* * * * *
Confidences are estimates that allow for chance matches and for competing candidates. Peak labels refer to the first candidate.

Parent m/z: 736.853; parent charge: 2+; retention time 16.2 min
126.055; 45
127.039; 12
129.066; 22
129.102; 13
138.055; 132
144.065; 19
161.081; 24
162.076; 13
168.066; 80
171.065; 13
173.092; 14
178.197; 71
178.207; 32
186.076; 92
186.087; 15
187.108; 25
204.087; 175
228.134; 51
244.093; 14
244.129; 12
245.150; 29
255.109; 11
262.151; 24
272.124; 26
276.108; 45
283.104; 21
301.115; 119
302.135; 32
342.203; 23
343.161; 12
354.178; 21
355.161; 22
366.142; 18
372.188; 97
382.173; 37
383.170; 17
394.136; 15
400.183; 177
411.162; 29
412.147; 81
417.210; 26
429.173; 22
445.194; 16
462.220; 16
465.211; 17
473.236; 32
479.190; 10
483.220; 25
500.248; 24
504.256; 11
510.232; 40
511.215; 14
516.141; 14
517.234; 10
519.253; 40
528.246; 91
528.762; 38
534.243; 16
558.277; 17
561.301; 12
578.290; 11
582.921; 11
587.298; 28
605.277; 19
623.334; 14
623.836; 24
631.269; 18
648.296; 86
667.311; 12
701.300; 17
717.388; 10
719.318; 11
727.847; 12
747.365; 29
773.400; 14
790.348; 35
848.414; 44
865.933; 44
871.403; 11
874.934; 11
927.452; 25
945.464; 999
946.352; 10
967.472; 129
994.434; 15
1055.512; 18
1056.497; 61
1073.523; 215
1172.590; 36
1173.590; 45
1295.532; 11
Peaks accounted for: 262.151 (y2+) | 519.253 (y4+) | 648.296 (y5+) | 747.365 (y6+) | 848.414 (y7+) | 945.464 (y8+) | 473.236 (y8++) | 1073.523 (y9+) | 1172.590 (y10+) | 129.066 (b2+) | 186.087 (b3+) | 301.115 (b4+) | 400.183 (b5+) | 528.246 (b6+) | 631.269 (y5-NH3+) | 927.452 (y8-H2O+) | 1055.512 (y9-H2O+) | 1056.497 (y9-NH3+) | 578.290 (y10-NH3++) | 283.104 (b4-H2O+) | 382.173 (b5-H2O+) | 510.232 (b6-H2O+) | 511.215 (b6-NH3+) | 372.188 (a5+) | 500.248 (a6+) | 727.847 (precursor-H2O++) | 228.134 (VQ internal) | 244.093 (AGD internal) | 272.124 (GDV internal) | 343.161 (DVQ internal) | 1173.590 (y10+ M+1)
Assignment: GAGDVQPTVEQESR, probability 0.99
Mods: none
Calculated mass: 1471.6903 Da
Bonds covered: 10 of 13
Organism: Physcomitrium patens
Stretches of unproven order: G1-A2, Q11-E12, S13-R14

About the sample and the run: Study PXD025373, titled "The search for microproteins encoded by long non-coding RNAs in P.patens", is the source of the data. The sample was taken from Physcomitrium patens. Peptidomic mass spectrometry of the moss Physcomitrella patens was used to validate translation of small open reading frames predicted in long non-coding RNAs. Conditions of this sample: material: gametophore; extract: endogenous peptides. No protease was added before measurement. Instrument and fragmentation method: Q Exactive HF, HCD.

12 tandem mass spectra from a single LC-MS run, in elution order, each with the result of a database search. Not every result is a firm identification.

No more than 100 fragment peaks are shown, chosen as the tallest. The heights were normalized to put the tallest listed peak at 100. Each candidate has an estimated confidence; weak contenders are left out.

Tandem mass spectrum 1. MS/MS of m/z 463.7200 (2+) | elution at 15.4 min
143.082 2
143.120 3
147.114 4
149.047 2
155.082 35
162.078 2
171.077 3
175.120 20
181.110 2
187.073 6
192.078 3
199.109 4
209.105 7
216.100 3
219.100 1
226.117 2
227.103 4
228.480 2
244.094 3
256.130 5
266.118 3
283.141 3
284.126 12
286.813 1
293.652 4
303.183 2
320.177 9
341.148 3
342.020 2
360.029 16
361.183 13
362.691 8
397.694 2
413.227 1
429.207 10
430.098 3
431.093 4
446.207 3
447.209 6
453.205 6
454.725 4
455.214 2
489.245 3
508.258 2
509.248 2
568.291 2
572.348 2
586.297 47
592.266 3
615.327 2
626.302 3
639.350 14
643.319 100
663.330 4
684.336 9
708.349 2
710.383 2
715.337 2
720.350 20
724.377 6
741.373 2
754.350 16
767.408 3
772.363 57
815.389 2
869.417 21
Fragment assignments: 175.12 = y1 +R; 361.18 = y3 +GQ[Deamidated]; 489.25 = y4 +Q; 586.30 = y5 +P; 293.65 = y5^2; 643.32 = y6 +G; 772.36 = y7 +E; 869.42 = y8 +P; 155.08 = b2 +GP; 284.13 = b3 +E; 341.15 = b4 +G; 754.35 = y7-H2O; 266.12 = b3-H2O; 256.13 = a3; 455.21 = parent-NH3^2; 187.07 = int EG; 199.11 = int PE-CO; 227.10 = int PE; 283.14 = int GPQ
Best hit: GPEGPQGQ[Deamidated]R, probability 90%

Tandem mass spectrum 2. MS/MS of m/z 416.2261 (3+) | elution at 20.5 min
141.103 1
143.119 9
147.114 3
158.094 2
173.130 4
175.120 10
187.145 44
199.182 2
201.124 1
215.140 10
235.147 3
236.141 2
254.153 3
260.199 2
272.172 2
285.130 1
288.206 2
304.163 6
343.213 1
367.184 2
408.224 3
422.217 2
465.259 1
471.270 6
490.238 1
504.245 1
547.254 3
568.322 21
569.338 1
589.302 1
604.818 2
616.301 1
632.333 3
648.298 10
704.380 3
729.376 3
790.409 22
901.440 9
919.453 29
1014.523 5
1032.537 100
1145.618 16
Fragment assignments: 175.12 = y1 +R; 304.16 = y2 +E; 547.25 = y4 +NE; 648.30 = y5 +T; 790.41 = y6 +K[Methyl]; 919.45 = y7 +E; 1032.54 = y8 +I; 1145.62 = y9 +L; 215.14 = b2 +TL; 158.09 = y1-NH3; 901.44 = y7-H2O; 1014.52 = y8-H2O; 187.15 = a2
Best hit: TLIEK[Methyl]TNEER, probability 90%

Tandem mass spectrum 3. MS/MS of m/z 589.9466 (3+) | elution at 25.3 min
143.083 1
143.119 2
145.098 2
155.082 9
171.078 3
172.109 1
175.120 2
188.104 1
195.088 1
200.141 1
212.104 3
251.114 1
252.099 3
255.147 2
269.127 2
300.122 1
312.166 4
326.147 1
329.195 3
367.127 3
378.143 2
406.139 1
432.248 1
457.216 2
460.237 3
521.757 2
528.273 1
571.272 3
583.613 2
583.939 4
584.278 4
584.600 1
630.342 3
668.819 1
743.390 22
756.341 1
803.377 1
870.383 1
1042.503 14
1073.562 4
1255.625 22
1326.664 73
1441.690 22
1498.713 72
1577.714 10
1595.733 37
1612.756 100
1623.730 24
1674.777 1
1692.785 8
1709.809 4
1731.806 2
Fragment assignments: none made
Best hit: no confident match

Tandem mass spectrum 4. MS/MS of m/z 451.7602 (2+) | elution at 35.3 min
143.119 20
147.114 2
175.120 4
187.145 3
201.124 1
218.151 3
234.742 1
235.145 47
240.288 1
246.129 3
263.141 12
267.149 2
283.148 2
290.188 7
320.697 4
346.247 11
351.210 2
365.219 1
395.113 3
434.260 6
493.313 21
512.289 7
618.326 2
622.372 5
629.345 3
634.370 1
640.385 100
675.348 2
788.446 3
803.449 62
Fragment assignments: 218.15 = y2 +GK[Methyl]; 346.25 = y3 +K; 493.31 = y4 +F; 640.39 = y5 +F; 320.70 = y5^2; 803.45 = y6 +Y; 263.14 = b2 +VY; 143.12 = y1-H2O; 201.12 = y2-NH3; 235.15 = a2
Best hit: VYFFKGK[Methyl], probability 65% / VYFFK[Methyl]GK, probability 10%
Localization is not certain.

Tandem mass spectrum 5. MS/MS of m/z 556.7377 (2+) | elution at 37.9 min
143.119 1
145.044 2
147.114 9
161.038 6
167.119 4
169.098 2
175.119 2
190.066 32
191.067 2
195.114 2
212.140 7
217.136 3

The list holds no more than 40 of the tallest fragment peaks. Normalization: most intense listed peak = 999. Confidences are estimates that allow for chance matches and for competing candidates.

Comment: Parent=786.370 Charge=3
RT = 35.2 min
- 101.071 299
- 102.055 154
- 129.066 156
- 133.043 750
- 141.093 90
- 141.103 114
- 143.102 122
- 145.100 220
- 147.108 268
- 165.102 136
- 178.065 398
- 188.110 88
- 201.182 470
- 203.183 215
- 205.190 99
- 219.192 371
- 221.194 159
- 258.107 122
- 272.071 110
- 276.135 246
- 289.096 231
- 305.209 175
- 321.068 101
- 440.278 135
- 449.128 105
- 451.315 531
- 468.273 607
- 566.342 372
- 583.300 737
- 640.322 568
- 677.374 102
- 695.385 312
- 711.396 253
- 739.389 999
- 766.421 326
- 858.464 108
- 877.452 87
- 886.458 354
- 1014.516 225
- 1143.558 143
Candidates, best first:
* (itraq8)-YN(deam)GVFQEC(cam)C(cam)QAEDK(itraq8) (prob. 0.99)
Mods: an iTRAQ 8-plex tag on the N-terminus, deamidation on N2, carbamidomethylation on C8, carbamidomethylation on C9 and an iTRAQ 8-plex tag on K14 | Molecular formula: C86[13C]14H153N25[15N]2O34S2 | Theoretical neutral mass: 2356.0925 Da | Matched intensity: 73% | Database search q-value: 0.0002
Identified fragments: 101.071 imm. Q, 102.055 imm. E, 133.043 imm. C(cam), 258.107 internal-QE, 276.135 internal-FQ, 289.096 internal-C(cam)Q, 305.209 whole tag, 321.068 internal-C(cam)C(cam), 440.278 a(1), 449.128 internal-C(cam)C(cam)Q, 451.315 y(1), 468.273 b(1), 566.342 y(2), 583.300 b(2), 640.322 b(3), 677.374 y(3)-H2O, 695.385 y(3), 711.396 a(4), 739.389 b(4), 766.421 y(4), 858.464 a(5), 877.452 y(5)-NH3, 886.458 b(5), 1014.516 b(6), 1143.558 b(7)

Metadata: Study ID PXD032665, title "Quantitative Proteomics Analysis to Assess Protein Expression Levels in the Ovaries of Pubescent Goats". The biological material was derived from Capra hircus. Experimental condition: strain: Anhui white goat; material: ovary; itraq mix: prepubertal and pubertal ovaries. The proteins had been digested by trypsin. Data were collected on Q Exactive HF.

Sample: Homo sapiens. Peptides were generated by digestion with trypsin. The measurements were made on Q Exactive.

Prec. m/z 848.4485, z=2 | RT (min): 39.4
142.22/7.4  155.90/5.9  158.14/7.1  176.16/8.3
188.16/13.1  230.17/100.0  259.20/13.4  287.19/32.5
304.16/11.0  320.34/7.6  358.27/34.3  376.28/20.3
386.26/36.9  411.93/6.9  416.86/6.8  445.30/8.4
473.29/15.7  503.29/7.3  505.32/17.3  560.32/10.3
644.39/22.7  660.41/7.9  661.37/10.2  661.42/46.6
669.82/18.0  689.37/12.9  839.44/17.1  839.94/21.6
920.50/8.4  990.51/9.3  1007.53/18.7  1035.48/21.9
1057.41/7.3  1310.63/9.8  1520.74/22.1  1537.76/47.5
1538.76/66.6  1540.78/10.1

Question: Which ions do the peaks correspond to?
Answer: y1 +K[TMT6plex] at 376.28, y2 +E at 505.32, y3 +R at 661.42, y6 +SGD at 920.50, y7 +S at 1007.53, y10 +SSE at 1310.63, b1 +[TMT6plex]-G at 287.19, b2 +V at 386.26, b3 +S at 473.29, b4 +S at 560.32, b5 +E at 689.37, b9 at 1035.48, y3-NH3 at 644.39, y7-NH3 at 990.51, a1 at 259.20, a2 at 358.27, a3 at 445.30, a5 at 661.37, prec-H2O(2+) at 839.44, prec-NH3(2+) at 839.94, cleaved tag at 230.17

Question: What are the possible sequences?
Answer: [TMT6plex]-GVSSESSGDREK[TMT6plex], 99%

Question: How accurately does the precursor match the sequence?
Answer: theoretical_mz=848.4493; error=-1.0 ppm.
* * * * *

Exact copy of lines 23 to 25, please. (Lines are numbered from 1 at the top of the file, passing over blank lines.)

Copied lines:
245.150; 29
255.109; 11
262.151; 24